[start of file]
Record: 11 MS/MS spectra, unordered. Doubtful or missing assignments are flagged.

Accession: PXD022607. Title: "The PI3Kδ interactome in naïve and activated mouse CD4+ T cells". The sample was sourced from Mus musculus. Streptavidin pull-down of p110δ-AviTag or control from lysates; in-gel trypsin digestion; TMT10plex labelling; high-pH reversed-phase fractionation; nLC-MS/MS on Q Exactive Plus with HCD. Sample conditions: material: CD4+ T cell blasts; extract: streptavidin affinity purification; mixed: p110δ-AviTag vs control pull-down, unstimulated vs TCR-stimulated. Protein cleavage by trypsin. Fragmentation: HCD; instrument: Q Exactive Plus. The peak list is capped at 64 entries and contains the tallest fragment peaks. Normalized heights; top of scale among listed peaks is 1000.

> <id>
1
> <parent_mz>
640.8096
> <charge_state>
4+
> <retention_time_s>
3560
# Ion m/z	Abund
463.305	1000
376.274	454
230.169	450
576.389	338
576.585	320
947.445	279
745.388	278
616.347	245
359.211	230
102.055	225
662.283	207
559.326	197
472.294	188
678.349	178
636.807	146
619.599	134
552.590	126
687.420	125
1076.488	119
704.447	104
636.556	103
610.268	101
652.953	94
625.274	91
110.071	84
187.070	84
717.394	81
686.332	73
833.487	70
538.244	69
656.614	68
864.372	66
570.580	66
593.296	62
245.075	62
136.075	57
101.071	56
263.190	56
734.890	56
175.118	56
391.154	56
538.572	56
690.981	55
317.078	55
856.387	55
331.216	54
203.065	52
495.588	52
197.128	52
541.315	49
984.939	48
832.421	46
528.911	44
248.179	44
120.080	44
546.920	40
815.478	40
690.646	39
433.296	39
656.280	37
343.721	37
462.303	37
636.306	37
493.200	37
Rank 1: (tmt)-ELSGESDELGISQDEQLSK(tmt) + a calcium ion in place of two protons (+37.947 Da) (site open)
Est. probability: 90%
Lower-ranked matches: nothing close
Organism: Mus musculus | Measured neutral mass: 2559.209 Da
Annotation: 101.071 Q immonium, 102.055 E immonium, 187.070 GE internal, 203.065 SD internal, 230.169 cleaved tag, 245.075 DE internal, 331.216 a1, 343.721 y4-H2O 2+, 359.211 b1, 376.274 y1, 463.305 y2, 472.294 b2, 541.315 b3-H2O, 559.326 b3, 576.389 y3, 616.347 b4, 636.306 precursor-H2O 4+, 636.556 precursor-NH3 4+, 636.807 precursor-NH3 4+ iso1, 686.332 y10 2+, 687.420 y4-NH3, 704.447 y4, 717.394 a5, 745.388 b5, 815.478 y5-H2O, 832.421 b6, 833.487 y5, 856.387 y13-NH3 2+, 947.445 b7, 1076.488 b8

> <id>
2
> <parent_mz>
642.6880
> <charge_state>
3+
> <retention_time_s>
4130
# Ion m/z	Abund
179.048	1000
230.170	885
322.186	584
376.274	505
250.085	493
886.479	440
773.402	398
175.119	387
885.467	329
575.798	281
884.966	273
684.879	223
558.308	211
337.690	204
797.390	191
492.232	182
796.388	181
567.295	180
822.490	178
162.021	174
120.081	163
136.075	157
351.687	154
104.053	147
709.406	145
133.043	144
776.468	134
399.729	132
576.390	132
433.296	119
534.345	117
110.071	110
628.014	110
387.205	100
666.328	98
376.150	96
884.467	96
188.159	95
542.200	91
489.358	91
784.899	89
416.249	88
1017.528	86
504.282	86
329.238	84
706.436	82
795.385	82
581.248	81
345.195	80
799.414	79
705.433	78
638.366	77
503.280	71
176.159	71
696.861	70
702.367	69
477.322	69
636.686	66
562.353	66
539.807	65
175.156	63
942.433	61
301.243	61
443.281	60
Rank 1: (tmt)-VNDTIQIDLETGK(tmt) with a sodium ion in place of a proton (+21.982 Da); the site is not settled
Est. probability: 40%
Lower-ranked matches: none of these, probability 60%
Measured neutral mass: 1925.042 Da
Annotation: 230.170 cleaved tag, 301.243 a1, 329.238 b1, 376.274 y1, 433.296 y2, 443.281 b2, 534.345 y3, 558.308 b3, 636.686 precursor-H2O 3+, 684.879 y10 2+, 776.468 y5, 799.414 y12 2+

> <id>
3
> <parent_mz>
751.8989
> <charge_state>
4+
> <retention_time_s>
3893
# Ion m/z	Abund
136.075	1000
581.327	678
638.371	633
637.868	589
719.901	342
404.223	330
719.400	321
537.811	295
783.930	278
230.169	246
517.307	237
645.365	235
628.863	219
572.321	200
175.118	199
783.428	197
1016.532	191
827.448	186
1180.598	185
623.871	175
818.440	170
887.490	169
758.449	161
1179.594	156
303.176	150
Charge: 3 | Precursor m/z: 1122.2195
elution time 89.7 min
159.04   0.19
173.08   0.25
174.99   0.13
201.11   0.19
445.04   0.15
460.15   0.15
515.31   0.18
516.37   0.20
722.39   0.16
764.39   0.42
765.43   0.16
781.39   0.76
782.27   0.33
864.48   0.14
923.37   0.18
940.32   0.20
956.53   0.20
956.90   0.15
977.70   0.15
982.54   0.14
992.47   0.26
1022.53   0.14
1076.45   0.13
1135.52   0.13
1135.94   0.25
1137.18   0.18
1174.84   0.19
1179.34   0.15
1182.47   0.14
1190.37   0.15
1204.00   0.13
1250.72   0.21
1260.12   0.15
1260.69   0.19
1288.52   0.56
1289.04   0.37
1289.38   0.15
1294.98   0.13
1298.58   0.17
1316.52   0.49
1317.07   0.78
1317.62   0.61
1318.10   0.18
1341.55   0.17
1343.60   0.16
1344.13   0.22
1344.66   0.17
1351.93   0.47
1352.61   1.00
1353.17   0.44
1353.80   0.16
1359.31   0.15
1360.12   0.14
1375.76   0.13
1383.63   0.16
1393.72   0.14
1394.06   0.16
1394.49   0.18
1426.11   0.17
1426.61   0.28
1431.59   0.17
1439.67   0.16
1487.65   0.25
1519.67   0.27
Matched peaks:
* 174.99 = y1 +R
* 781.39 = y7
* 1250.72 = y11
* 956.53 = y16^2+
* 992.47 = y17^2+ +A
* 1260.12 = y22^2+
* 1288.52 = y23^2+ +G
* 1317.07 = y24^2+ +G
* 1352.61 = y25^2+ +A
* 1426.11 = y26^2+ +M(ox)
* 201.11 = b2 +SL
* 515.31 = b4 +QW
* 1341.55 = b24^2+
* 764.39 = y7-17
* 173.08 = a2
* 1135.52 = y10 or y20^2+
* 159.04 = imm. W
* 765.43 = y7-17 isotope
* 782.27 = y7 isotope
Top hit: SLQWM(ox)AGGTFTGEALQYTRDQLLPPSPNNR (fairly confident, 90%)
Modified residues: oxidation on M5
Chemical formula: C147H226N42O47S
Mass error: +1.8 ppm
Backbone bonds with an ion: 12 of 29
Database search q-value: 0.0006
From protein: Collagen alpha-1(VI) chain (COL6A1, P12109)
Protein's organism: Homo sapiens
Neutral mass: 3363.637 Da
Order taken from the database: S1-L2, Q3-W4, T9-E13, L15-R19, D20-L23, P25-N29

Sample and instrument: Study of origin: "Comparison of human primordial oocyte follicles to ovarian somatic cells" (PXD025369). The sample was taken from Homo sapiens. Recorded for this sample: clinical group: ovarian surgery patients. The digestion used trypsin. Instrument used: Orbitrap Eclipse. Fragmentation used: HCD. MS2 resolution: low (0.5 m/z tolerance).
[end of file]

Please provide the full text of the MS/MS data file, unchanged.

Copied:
Record: 11 MS/MS spectra, unordered. Doubtful or missing assignments are flagged.

Accession: PXD022607. Title: "The PI3Kδ interactome in naïve and activated mouse CD4+ T cells". The sample was sourced from Mus musculus. Streptavidin pull-down of p110δ-AviTag or control from lysates; in-gel trypsin digestion; TMT10plex labelling; high-pH reversed-phase fractionation; nLC-MS/MS on Q Exactive Plus with HCD. Sample conditions: material: CD4+ T cell blasts; extract: streptavidin affinity purification; mixed: p110δ-AviTag vs control pull-down, unstimulated vs TCR-stimulated. Protein cleavage by trypsin. Fragmentation: HCD; instrument: Q Exactive Plus. The peak list is capped at 64 entries and contains the tallest fragment peaks. Normalized heights; top of scale among listed peaks is 1000.

> <id>
1
> <parent_mz>
640.8096
> <charge_state>
4+
> <retention_time_s>
3560
# Ion m/z	Abund
463.305	1000
376.274	454
230.169	450
576.389	338
576.585	320
947.445	279
745.388	278
616.347	245
359.211	230
102.055	225
662.283	207
559.326	197
472.294	188
678.349	178
636.807	146
619.599	134
552.590	126
687.420	125
1076.488	119
704.447	104
636.556	103
610.268	101
652.953	94
625.274	91
110.071	84
187.070	84
717.394	81
686.332	73
833.487	70
538.244	69
656.614	68
864.372	66
570.580	66
593.296	62
245.075	62
136.075	57
101.071	56
263.190	56
734.890	56
175.118	56
391.154	56
538.572	56
690.981	55
317.078	55
856.387	55
331.216	54
203.065	52
495.588	52
197.128	52
541.315	49
984.939	48
832.421	46
528.911	44
248.179	44
120.080	44
546.920	40
815.478	40
690.646	39
433.296	39
656.280	37
343.721	37
462.303	37
636.306	37
493.200	37
Rank 1: (tmt)-ELSGESDELGISQDEQLSK(tmt) + a calcium ion in place of two protons (+37.947 Da) (site open)
Est. probability: 90%
Lower-ranked matches: nothing close
Organism: Mus musculus | Measured neutral mass: 2559.209 Da
Annotation: 101.071 Q immonium, 102.055 E immonium, 187.070 GE internal, 203.065 SD internal, 230.169 cleaved tag, 245.075 DE internal, 331.216 a1, 343.721 y4-H2O 2+, 359.211 b1, 376.274 y1, 463.305 y2, 472.294 b2, 541.315 b3-H2O, 559.326 b3, 576.389 y3, 616.347 b4, 636.306 precursor-H2O 4+, 636.556 precursor-NH3 4+, 636.807 precursor-NH3 4+ iso1, 686.332 y10 2+, 687.420 y4-NH3, 704.447 y4, 717.394 a5, 745.388 b5, 815.478 y5-H2O, 832.421 b6, 833.487 y5, 856.387 y13-NH3 2+, 947.445 b7, 1076.488 b8

> <id>
2
> <parent_mz>
642.6880
> <charge_state>
3+
> <retention_time_s>
4130
# Ion m/z	Abund
179.048	1000
230.170	885
322.186	584
376.274	505
250.085	493
886.479	440
773.402	398
175.119	387
885.467	329
575.798	281
884.966	273
684.879	223
558.308	211
337.690	204
797.390	191
492.232	182
796.388	181
567.295	180
822.490	178
162.021	174
120.081	163
136.075	157
351.687	154
104.053	147
709.406	145
133.043	144
776.468	134
399.729	132
576.390	132
433.296	119
534.345	117
110.071	110
628.014	110
387.205	100
666.328	98
376.150	96
884.467	96
188.159	95
542.200	91
489.358	91
784.899	89
416.249	88
1017.528	86
504.282	86
329.238	84
706.436	82
795.385	82
581.248	81
345.195	80
799.414	79
705.433	78
638.366	77
503.280	71
176.159	71
696.861	70
702.367	69
477.322	69
636.686	66
562.353	66
539.807	65
175.156	63
942.433	61
301.243	61
443.281	60
Rank 1: (tmt)-VNDTIQIDLETGK(tmt) with a sodium ion in place of a proton (+21.982 Da); the site is not settled
Est. probability: 40%
Lower-ranked matches: none of these, probability 60%
Measured neutral mass: 1925.042 Da
Annotation: 230.170 cleaved tag, 301.243 a1, 329.238 b1, 376.274 y1, 433.296 y2, 443.281 b2, 534.345 y3, 558.308 b3, 636.686 precursor-H2O 3+, 684.879 y10 2+, 776.468 y5, 799.414 y12 2+

> <id>
3
> <parent_mz>
751.8989
> <charge_state>
4+
> <retention_time_s>
3893
# Ion m/z	Abund
136.075	1000
581.327	678
638.371	633
637.868	589
719.901	342
404.223	330
719.400	321
537.811	295
783.930	278
230.169	246
517.307	237
645.365	235
628.863	219
572.321	200
175.118	199
783.428	197
1016.532	191
827.448	186
1180.598	185
623.871	175
818.440	170
887.490	169
758.449	161
1179.594	156
303.176	150
Charge: 3 | Precursor m/z: 1122.2195
elution time 89.7 min
159.04   0.19
173.08   0.25
174.99   0.13
201.11   0.19
445.04   0.15
460.15   0.15
515.31   0.18
516.37   0.20
722.39   0.16
764.39   0.42
765.43   0.16
781.39   0.76
782.27   0.33
864.48   0.14
923.37   0.18
940.32   0.20
956.53   0.20
956.90   0.15
977.70   0.15
982.54   0.14
992.47   0.26
1022.53   0.14
1076.45   0.13
1135.52   0.13
1135.94   0.25
1137.18   0.18
1174.84   0.19
1179.34   0.15
1182.47   0.14
1190.37   0.15
1204.00   0.13
1250.72   0.21
1260.12   0.15
1260.69   0.19
1288.52   0.56
1289.04   0.37
1289.38   0.15
1294.98   0.13
1298.58   0.17
1316.52   0.49
1317.07   0.78
1317.62   0.61
1318.10   0.18
1341.55   0.17
1343.60   0.16
1344.13   0.22
1344.66   0.17
1351.93   0.47
1352.61   1.00
1353.17   0.44
1353.80   0.16
1359.31   0.15
1360.12   0.14
1375.76   0.13
1383.63   0.16
1393.72   0.14
1394.06   0.16
1394.49   0.18
1426.11   0.17
1426.61   0.28
1431.59   0.17
1439.67   0.16
1487.65   0.25
1519.67   0.27
Matched peaks:
* 174.99 = y1 +R
* 781.39 = y7
* 1250.72 = y11
* 956.53 = y16^2+
* 992.47 = y17^2+ +A
* 1260.12 = y22^2+
* 1288.52 = y23^2+ +G
* 1317.07 = y24^2+ +G
* 1352.61 = y25^2+ +A
* 1426.11 = y26^2+ +M(ox)
* 201.11 = b2 +SL
* 515.31 = b4 +QW
* 1341.55 = b24^2+
* 764.39 = y7-17
* 173.08 = a2
* 1135.52 = y10 or y20^2+
* 159.04 = imm. W
* 765.43 = y7-17 isotope
* 782.27 = y7 isotope
Top hit: SLQWM(ox)AGGTFTGEALQYTRDQLLPPSPNNR (fairly confident, 90%)
Modified residues: oxidation on M5
Chemical formula: C147H226N42O47S
Mass error: +1.8 ppm
Backbone bonds with an ion: 12 of 29
Database search q-value: 0.0006
From protein: Collagen alpha-1(VI) chain (COL6A1, P12109)
Protein's organism: Homo sapiens
Neutral mass: 3363.637 Da
Order taken from the database: S1-L2, Q3-W4, T9-E13, L15-R19, D20-L23, P25-N29

Sample and instrument: Study of origin: "Comparison of human primordial oocyte follicles to ovarian somatic cells" (PXD025369). The sample was taken from Homo sapiens. Recorded for this sample: clinical group: ovarian surgery patients. The digestion used trypsin. Instrument used: Orbitrap Eclipse. Fragmentation used: HCD. MS2 resolution: low (0.5 m/z tolerance).